The astonishing true story of a nineteenth-century scoundrel and his murder at the hands of photographer Eadweard Muybridge, a founding father of cinema.
For over a century, a mysterious figure from 1870s California, going by the name of Major Harry Larkyns, has been written off as little more than a liar, seducer and cheat. And he is only remembered at all these days because he was shot dead by the magnificently strange photographer Eadweard Muybridge. A rural court would exonerate the unrepentant murderer, in contravention of all existing laws; and the conduct of the case has barely been questioned since. But was either the killer or the victim quite what he seemed?
In the autumn of 2015, Rebecca Gowers uncovered the startling fact that Harry Larkins, lost brother of her own great-great-grandmother, Alice Larkins, was one and the same as the Harry Larkyns coldly executed by Eadweard Muybridge. Provoked by this into extensive researches, Gowers is now able to lay bare the long-concealed and extraordinary truth about this 'brilliant waif'.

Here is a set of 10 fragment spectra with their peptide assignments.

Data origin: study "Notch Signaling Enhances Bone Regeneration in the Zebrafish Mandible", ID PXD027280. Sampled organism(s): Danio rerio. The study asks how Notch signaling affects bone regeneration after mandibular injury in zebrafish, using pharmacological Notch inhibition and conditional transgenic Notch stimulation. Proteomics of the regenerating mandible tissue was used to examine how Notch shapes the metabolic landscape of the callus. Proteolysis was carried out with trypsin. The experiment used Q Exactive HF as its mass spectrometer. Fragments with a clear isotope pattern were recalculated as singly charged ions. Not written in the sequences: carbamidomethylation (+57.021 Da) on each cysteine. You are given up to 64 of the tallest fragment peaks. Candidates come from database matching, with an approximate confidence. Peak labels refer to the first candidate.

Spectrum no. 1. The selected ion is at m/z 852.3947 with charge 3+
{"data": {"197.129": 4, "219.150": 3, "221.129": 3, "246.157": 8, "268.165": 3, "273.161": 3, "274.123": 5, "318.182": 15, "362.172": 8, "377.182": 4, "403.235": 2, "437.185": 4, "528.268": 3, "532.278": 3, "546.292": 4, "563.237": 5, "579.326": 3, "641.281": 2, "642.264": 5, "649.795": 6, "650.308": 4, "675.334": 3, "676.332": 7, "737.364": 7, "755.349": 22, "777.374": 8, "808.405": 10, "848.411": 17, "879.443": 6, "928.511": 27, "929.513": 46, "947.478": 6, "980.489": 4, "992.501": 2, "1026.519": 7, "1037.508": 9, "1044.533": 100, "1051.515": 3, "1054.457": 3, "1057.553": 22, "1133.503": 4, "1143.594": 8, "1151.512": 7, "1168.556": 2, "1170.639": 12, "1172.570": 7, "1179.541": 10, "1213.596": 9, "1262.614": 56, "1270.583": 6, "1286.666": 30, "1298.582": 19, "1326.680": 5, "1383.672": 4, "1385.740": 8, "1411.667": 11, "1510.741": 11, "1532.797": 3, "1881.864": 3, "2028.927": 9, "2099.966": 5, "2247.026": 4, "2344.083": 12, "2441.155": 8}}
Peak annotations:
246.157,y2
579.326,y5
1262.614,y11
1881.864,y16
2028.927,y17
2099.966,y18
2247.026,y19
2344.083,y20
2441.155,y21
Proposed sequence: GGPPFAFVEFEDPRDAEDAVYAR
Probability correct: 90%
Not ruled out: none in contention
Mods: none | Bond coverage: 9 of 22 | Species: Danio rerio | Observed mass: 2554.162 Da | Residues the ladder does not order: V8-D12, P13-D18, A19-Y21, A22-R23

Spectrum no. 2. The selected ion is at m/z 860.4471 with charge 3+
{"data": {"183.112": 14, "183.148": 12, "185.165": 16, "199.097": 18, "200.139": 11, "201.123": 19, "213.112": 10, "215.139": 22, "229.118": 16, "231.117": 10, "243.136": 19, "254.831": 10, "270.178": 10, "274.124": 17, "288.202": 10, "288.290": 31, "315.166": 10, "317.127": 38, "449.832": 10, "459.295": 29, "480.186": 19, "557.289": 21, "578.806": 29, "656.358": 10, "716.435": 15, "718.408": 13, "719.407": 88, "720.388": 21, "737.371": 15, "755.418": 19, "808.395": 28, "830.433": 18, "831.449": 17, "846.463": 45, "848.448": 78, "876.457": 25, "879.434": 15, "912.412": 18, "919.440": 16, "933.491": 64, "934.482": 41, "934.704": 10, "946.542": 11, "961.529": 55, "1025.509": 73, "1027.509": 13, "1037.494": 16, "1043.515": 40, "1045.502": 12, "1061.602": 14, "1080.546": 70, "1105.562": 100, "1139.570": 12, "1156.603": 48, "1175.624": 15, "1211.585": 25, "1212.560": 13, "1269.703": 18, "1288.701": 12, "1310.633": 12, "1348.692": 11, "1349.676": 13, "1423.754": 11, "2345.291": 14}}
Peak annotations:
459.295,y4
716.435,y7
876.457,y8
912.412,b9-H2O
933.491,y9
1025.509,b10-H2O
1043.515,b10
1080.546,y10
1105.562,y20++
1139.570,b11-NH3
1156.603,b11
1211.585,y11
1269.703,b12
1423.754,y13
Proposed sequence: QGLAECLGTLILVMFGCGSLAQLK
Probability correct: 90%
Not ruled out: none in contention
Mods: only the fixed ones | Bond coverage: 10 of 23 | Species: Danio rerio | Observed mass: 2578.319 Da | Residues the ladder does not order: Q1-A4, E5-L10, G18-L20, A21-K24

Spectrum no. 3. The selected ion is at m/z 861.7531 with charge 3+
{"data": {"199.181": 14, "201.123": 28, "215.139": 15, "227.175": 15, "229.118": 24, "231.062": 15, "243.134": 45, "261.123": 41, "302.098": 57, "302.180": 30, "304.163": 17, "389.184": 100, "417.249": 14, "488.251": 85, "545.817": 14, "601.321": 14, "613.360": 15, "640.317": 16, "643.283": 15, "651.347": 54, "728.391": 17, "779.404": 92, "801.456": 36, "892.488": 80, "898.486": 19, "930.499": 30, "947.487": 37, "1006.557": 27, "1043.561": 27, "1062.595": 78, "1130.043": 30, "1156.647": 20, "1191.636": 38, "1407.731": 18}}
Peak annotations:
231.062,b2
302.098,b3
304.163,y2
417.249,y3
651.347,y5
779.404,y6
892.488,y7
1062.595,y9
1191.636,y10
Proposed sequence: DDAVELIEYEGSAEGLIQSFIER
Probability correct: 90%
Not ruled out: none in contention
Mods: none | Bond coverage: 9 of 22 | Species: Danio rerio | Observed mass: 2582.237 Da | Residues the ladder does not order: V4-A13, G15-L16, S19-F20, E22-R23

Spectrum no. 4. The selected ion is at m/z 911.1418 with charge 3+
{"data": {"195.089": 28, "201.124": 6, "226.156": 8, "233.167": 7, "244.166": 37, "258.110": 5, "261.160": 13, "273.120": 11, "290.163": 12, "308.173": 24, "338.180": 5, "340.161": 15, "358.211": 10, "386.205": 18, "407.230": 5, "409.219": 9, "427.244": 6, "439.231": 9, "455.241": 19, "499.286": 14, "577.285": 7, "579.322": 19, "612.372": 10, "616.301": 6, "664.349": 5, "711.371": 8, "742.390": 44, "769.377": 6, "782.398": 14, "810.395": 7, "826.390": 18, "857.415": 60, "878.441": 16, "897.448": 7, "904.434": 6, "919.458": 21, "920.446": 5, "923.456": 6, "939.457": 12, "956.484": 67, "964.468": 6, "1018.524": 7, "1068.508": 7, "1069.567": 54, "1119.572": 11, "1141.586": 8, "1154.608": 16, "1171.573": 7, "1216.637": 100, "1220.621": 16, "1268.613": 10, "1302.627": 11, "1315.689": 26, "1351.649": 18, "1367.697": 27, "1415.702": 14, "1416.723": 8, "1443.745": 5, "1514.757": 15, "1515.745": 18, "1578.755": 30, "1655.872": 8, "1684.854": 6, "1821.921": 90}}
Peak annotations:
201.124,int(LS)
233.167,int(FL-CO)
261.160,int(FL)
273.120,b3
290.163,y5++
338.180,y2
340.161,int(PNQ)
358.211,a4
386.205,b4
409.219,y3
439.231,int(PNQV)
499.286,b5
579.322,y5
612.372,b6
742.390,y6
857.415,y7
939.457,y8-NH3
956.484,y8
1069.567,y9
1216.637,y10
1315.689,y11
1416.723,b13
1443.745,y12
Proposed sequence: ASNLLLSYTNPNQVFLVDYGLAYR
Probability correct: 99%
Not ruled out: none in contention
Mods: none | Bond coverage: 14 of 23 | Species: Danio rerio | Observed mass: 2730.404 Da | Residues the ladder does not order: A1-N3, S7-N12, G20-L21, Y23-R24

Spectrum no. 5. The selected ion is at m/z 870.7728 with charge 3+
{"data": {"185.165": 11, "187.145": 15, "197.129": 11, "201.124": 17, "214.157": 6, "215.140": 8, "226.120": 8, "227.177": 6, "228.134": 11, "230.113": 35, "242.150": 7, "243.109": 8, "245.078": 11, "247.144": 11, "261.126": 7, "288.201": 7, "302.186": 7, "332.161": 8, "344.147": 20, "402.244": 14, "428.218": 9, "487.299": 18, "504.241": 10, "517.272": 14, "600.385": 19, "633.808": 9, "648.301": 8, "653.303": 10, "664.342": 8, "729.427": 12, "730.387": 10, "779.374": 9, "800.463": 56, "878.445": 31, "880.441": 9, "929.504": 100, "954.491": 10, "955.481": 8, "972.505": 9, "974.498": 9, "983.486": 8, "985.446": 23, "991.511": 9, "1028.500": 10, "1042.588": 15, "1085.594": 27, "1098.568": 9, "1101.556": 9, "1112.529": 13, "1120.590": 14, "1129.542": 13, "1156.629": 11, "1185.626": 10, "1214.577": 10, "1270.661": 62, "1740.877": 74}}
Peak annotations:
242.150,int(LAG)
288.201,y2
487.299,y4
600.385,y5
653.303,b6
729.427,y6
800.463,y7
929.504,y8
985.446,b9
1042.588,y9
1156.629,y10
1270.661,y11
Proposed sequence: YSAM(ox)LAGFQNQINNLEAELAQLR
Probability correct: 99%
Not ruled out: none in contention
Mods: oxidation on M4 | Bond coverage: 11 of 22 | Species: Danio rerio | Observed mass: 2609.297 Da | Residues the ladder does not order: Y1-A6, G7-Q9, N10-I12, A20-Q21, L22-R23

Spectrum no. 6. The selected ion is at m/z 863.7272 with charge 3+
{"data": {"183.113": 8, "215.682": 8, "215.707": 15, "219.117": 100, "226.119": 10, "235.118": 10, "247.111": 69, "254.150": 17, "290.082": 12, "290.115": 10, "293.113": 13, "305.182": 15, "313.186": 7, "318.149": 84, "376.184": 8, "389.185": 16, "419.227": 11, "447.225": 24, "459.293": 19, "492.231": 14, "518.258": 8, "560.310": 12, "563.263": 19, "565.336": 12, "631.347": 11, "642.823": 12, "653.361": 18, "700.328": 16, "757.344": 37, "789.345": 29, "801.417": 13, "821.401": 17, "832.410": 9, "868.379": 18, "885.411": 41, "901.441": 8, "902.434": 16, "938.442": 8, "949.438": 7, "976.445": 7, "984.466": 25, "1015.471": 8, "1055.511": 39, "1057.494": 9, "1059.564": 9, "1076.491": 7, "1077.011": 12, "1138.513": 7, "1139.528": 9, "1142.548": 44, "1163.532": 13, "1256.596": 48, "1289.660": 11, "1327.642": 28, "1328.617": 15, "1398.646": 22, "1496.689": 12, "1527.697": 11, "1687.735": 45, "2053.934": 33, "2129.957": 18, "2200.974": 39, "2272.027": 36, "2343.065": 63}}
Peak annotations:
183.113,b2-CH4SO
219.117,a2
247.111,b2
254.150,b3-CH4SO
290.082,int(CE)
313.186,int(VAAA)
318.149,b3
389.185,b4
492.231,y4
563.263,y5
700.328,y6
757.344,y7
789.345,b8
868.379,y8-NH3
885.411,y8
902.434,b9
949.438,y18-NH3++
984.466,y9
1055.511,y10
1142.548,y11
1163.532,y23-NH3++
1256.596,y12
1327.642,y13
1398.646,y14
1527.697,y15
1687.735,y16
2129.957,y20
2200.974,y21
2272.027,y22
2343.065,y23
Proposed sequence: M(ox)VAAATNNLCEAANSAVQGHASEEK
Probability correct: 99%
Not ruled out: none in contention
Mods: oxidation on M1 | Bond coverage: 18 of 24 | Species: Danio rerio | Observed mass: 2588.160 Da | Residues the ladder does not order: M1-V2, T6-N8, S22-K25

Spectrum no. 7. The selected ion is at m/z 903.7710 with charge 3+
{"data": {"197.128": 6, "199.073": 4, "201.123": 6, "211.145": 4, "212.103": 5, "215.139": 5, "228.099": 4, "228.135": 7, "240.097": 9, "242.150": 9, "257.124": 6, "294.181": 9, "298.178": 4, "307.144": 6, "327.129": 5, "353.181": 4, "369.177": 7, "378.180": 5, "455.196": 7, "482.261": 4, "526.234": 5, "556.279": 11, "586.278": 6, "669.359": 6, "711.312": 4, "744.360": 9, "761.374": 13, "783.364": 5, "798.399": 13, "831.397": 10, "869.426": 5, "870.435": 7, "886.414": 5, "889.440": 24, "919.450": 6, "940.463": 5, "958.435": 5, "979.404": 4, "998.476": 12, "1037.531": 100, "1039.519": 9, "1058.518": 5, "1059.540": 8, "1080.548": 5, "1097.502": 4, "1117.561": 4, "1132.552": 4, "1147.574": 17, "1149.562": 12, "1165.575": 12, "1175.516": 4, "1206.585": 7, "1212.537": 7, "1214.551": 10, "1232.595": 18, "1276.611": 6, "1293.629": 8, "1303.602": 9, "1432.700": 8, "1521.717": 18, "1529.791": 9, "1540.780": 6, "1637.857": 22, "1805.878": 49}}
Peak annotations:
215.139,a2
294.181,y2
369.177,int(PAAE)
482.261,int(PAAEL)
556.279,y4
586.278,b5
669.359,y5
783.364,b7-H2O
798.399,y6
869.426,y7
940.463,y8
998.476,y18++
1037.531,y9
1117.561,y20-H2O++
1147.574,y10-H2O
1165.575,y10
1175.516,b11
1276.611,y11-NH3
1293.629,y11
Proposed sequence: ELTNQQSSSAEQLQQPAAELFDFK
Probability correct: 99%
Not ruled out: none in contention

Part biography, part crime account, The Scoundrel Harry Larkyns shows how, after a catastrophic childhood, Harry grew up handsome, fragile, courageous, and a beguiling reprobate to boot. The exploits of his tragically short life would span three continents, and range from a stint as an adolescent army cadet in India, through a louche spell in Second Empire Paris, to his days as a Bohemian rogue in the American Wild West. He found himself behind bars more than once, won glory in battle, and, hardly less dangerously, had a fondness for chasing notorious women. But what would seal his fate was to fall in love with another man's wife.